The Fed’s Hobson’s Choice
The Fed has a problem with long-term yields. They are remaining stubbornly low, in willful defiance of steadily increasing short term rates. Slowing the economy so as to raise unemployment will be hard unless bond yields move high enough to impede some capital investment and debt issuance. There were signs of this in the spring when rising mortgage yields caused housing to weaken. But ten year notes soon fell back below 3%.
Today’s real yield (defined as the ten year notes minus one year trailing CPI) is –6%. Since the inflation peak of the early 1980s, slowing the economy and increasing unemployment has almost always required positive real rates. We’re not close.
Friday’s payroll report was surprisingly strong. Everybody who wants a job has one. The FOMC’s Summary of Economic Projections warns that the Fed funds rate will reach 3.8% by the end of next year. Bond investors are unfazed by this – eurodollar futures are priced for a more sanguine 3.25%, and were even more relaxed prior to Friday’s strong data. But in either scenario, the yield curve will remain inverted.
The Fed’s goal is to drive up unemployment. Their public comments rely heavily on euphemisms because it’s a heartless goal. Inflation is the scourge that harms all, so some of you will be sacrificed (ie lose your jobs) for the greater good. It’s monetary orthodoxy traditionally supported by Republicans, but there is much that could go wrong.
Given employment’s apparent resilience in response to the FOMC’s early moves, it’s possible that short term rates will need to move higher than 3.8%. Ten year treasury yields may need to reach 4% in order to add a few million unemployed, which would presumably require the Fed funds rate to reach at least 5%.
Fed chair Jay Powell will refer to the resulting budgetary problem as merely optical, but Congress may deem it more tangible. The Fed’s $8TN balance sheet has been the world’s biggest positive carry trade, allowing them to remit a $109BN operating surplus to the Treasury last year. By paying close to zero on bank reserves, most of the coupon income from the Fed’s holdings of treasuries and Mortgage Backed Securities (MBS) funded their surplus. The Federal government’s need to fund its budget deficit was lower by this amount.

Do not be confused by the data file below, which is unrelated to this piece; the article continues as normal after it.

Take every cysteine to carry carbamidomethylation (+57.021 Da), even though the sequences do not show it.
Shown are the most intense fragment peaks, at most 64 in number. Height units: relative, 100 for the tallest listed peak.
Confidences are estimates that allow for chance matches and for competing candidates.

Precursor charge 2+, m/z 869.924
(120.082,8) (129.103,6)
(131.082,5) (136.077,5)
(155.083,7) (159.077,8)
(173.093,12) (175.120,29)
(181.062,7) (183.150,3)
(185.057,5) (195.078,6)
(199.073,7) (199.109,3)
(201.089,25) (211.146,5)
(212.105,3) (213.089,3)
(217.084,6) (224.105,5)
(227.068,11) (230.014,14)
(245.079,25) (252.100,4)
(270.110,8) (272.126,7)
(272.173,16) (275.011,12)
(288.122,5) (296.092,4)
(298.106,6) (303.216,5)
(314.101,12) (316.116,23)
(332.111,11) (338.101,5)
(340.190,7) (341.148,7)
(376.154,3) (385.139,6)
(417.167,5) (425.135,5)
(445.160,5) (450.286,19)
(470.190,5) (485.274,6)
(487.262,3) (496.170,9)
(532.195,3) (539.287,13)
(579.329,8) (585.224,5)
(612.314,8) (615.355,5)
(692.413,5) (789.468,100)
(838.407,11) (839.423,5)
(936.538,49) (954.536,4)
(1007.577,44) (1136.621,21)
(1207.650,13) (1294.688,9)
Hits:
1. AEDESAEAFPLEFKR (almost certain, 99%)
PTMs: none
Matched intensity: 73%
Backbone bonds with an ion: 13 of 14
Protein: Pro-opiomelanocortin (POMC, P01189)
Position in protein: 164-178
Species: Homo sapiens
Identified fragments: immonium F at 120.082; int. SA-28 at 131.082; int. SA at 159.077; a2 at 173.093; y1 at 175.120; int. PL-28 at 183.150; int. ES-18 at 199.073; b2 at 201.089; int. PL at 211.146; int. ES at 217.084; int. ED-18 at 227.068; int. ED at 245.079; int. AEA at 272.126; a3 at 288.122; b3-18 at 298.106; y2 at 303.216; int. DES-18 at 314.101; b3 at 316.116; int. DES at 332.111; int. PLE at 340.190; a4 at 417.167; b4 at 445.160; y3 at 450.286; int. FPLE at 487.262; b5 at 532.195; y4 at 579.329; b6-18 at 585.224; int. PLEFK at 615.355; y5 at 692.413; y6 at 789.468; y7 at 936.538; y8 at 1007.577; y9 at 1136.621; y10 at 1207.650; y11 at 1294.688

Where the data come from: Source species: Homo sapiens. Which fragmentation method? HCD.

Last year the Fed’s balance sheet averaged $8.06TN. They reported $126BN in interest income, so earned around 1.5% on their holdings. Maturing short term securities this year may have pushed up the average yield on the remaining portfolio slightly, but with Fed funds at 2.25-2.5% it’s likely they’re now enduring negative carry. The operating surplus will disappear, and on present trends become a deficit by next year.
The Fed shows no inclination to sell anything. Auctioning off treasuries would be tricky because they’d have to co-ordinate with the Treasury’s own auction schedule. But selling MBS would cause the rise in bond yields they need while also reducing their negative carry. However, sales would probably result in realized losses on bonds bought at higher prices. In any event, passive balance sheet reduction is their choice, which means the 2023 operating deficit will be the first one to draw Congressional attention.
Quantitative Easing (QE) followed by its proper inverse, Quantitative Tightening (QT) with selling, means buy high and sell low. Not selling simply swaps realized losses for protracted negative carry. The Fed has implemented it on a scale likely to discredit the strategy as the bill comes due. They only implement QE during a recession, when bond prices are high/yields low.
Restraining the economic rebound QE helped cause will create an operating deficit.
The difficulty in pushing up bond yields, which creates a need for even higher short-term rates, looks like a slowly developing PR disaster for the Fed. But there’s an alternative, plausible outcome. They could point to still modest long term inflation expectations in both the market for Treasury Inflation Protected Securities (TIPs) and the University of Michigan surveys. They could sidestep the struggle to push up bond yields and slow the economy. They could “declare victory and get out”, as Senator George Aiken suggested in 1966 when discussing Vietnam. The Fed could at any time look beyond the latest CPI release and declare inflation to be on a steady path lower – which based on market indicators and surveys, it is. Under such circumstances, the politics of requiring taxpayers to fund their operating deficit would be theoretical.
These two radically different paths imply substantially different rate outcomes. It’s why bonds are so volatile nowadays. Of the two, we lean towards the latter, which avoids a recession and will allow inflation to persist at 3% or higher rather than 2%. But the FOMC’s hawkish posture shows that’s not in their current thinking. Bonds still don’t offer an investment return, but at least there are some fascinating trading opportunities.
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